What I think you need to think about is whether you want to willingly breed a dog that you "know" isn't from the best lines as is. Even to a "quality" dog, such that you would hope to get a better quality offspring from. It isn't a "given" and is far more likely going to result in mediocre to disappointing results(at least in "breed quality" respects). Sure, the offspring would likely make good pets, but still, wouldn't it be better to breed two "good" quality dogs and get results from that instead, and leave the lesser quality just for pets?

I once read a recommendation to a beginning breeder to "breed the best, cull the rest". Meaning to continue the "quality" dogs, but to leave the rest for pets only and not to continue propogating the (lesser) lines. Afterall, you yourself noted that the breeder of your girl seemed to be in for the money and not the quality of the dog. Why continue THOSE genes when you know they're not the best? Though I'm not going to do so, I do know some people who would argue adamantly that such breeding is like "contaminating" the breed and breeding stock out there. It's not that your dog is a bad dog, just that maybe she isn't a prime candidate to continue passing on the genes she's carrying. Afterall....if her offspring were also bred with such perspective and so on for many generations, you'd get exactly what you've got....a "lesser quality" dog that is really just a pet, albeit a wonderful pet.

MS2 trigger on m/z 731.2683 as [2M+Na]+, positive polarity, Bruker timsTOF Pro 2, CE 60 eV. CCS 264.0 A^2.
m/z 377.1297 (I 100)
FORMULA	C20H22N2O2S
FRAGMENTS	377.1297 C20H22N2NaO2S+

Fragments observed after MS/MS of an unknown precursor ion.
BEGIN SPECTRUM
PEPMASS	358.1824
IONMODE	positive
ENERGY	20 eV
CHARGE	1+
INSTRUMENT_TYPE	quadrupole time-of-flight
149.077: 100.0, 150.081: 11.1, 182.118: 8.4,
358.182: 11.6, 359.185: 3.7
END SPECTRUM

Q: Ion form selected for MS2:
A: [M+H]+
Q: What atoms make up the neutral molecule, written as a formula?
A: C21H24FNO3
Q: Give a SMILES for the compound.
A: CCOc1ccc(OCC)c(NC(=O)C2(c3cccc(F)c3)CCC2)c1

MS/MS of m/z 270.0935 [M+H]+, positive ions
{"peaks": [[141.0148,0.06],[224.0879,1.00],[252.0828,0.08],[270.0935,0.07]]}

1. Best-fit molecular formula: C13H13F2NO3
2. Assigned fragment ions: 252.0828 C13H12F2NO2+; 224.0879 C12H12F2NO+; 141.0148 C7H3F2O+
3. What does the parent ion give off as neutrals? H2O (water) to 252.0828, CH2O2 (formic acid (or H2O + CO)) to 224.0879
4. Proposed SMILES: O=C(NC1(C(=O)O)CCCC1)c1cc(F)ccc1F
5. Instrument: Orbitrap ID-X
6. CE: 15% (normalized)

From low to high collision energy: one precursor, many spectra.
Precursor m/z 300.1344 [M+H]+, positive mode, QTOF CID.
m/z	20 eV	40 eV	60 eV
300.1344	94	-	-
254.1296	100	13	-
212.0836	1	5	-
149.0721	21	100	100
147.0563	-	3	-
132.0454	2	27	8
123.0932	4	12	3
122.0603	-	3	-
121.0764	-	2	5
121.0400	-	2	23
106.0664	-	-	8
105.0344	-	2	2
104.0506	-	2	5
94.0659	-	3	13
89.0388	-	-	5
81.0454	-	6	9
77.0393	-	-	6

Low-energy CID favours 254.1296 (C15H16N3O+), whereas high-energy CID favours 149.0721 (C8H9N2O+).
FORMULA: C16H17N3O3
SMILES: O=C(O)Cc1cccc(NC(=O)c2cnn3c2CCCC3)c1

Bear in mind that even "mutts" (mixed breeds) can make wonderful pets, and many also have hearts of gold, but it does not mean it's "best" to breed them. Sometimes, the "best" thing to do is NOT to breed a dog. Particularly if one knows that "lesser" genes are going to be passed on.

I know this isn't probably what you wanted to hear, but I do hope you'll give this issue some thought before going forth with a breeding. If you do go ahead, do find some good breeders to talk to and try to find a good dog to breed to if you do go that route. Passing on "lesser" genes is also asking for more likelihood of health issues that can be costly and heartbreaking down the line....even if not for you, maybe for the pup's owners who end up with them. Again, it goes back to aiming to breed "good to good" rather than "good to poor" for less "problematic" results now and down the line. So, do take all this into consideration, and try to get to know a decent breeder or two before going ahead with a breeding. Even if they don't have a sire for you, the advice and insight they can share with you can be far more valuable than what any of us can say here on the forums.

Do take care.....
« Last Edit: August 16, 2003, 01:27:18 AM by Michael » Logged